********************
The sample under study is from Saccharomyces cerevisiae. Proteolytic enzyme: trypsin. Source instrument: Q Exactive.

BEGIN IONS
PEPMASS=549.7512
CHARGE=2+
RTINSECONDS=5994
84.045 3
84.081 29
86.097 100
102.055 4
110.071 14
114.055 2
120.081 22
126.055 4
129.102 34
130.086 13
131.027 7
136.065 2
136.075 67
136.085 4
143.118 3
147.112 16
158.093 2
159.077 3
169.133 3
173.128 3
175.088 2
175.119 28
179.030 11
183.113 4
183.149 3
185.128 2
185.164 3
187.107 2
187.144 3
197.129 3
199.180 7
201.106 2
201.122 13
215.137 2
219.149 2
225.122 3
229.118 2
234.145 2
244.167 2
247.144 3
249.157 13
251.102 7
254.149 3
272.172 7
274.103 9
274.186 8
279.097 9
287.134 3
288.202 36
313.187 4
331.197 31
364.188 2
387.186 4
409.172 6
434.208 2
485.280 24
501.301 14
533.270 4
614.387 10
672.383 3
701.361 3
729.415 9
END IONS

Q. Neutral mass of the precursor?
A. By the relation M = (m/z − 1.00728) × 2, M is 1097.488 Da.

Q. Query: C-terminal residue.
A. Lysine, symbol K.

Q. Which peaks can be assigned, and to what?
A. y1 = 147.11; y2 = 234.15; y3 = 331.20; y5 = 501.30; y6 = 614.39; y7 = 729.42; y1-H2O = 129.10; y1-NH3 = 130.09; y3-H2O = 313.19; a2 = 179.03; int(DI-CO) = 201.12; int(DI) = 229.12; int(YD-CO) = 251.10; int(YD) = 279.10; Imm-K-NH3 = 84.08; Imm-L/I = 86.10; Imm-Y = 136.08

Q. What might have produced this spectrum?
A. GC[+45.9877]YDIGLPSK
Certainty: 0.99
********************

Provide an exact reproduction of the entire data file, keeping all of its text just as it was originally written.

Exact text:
The sample under study is from Saccharomyces cerevisiae. Proteolytic enzyme: trypsin. Source instrument: Q Exactive.

BEGIN IONS
PEPMASS=549.7512
CHARGE=2+
RTINSECONDS=5994
84.045 3
84.081 29
86.097 100
102.055 4
110.071 14
114.055 2
120.081 22
126.055 4
129.102 34
130.086 13
131.027 7
136.065 2
136.075 67
136.085 4
143.118 3
147.112 16
158.093 2
159.077 3
169.133 3
173.128 3
175.088 2
175.119 28
179.030 11
183.113 4
183.149 3
185.128 2
185.164 3
187.107 2
187.144 3
197.129 3
199.180 7
201.106 2
201.122 13
215.137 2
219.149 2
225.122 3
229.118 2
234.145 2
244.167 2
247.144 3
249.157 13
251.102 7
254.149 3
272.172 7
274.103 9
274.186 8
279.097 9
287.134 3
288.202 36
313.187 4
331.197 31
364.188 2
387.186 4
409.172 6
434.208 2
485.280 24
501.301 14
533.270 4
614.387 10
672.383 3
701.361 3
729.415 9
END IONS

Q. Neutral mass of the precursor?
A. By the relation M = (m/z − 1.00728) × 2, M is 1097.488 Da.

Q. Query: C-terminal residue.
A. Lysine, symbol K.

Q. Which peaks can be assigned, and to what?
A. y1 = 147.11; y2 = 234.15; y3 = 331.20; y5 = 501.30; y6 = 614.39; y7 = 729.42; y1-H2O = 129.10; y1-NH3 = 130.09; y3-H2O = 313.19; a2 = 179.03; int(DI-CO) = 201.12; int(DI) = 229.12; int(YD-CO) = 251.10; int(YD) = 279.10; Imm-K-NH3 = 84.08; Imm-L/I = 86.10; Imm-Y = 136.08

Q. What might have produced this spectrum?
A. GC[+45.9877]YDIGLPSK
Certainty: 0.99